In Ivory Coast, Amadou Dagnogo, a journalist who disappeared from the rebel-held town of Bouake nearly two months ago, has escaped his captors and arrived in Abidjan on 14 October. Dagnogo, the Bouake correspondent for Abidjan-based independent daily L’Inter, said he had been detained by rebels for six days, but managed to escape and make his way out of the rebel-held zone. According to reports, the journalist was beaten and tortured during his detention.
In Malawi, Emmanuel Muwamba, photographer at the The Nation paper and his colleague Pilirani Semu-Banda, journalist at the same paper, were attacked by police on 7 October, as they covered a conflict between former employers and management at a tea plantation in in southern Malawi. Five policemen reportedly hit the photographer with batons, tore his clothes and insulted him. When Semu-Banda tried to help him, she was locked up in a police car and insulted. The protesting workers came to Muwamba’s and Semu-Banda’s aid and prevented police from seizing the journalists’ digital camera.
In Somalia, radio reporter Abdullahi Yassin Jama was reportedly attacked and shot at by militiamen working for self-proclaimed president Abdinur Ahmed Darman in Mogadishu on 16 October, after he and another journalist interviewed the inhabitants of a refugee camp. Jama, who works for Radio Banadir, had been interviewing refugees in Mogadishu’s “Camp Bosnia” whose homes had been devastated by heavy rain. When Jama was leaving the camp, he was stopped by armed men who initially slapped him and then started shooting at him with their Kalashnikovs when the journalist tried to flee. He was not hit.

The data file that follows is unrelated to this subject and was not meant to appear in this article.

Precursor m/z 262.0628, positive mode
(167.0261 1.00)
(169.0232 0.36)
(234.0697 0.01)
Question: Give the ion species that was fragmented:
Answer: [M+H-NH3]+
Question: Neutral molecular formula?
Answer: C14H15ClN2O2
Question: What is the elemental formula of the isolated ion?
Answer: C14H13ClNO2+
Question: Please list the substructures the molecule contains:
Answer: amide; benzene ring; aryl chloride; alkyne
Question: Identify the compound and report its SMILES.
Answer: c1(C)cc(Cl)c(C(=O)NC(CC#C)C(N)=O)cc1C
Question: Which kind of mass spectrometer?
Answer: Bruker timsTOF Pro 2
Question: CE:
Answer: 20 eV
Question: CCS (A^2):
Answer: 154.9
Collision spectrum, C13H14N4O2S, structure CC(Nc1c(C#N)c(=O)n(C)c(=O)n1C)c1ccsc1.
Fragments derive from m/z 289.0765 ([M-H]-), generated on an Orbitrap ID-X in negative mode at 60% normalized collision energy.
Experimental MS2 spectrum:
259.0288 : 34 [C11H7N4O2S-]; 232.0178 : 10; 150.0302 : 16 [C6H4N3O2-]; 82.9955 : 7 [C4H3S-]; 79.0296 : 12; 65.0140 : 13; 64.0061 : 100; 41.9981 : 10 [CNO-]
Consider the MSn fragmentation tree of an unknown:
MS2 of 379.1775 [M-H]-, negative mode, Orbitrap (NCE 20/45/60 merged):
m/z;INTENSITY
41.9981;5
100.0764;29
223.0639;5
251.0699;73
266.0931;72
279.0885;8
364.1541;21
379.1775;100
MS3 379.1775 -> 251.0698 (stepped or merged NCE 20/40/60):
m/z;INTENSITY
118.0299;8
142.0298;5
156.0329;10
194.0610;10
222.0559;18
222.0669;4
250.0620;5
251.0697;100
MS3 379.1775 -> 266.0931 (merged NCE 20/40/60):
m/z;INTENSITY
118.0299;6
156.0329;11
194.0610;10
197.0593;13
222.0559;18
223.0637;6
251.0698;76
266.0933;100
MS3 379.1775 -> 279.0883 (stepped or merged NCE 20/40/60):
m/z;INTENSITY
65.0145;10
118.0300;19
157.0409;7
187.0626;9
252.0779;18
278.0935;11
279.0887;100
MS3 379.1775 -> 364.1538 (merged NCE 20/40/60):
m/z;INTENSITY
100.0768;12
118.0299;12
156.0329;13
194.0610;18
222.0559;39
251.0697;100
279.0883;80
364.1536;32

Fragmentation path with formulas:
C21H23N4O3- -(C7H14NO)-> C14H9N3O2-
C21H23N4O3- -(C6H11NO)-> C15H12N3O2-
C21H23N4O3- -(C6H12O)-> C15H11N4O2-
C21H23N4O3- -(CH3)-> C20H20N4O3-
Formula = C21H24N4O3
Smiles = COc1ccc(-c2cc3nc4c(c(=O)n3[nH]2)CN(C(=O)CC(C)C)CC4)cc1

In Zimbabwe, Richard Musazulwa, a correspondent for the independent The Standard, appeared in court on charges of publishing falsehoods under Section 80 (1) (b) of the Access to Information and Protection of Privacy Act (AIPPA) on 13 October. He was granted ZWD$50,000 (approx. US$9.00) bail and remanded in custody until 26 October. In January The Standard carried a story by Musazulwa, claiming that half of the 39 recruits at the Zimbabwe Military Academy in the city of Gweru had deserted camp due to hunger and rigorous training in 2003.
This large potential market, however, does not assure success. Methaetsile Leepile, founder of MOKGÓSI, shares with RAP 21 the newspapers strategy to increase its market share amongst high competition, and the newspapers successes and challenges along the road to one of its ultimate goals raising the profile and usage of the Setswana language. Botswana has […]
In the past few months, the government in Zanzibar, a semi-autonomous island off the coast of Tanzania, has reportedly licensed nine private electronic and four print media outlets. With this move, a small window for independent media may be opening in a country that has for a number of years, shown a very poor press […]
Mahjoub Mohamed Salih, co-founder and editor-in-chief of Sudans oldest independent newspaper, Al Ayam, was awarded the 2005 Golden Pen of Freedom, the annual press freedom award of the World Association of Newspaper, for his great contribution to a free and independent press in his home country. For over half a century, Salih has confronted obstacles […]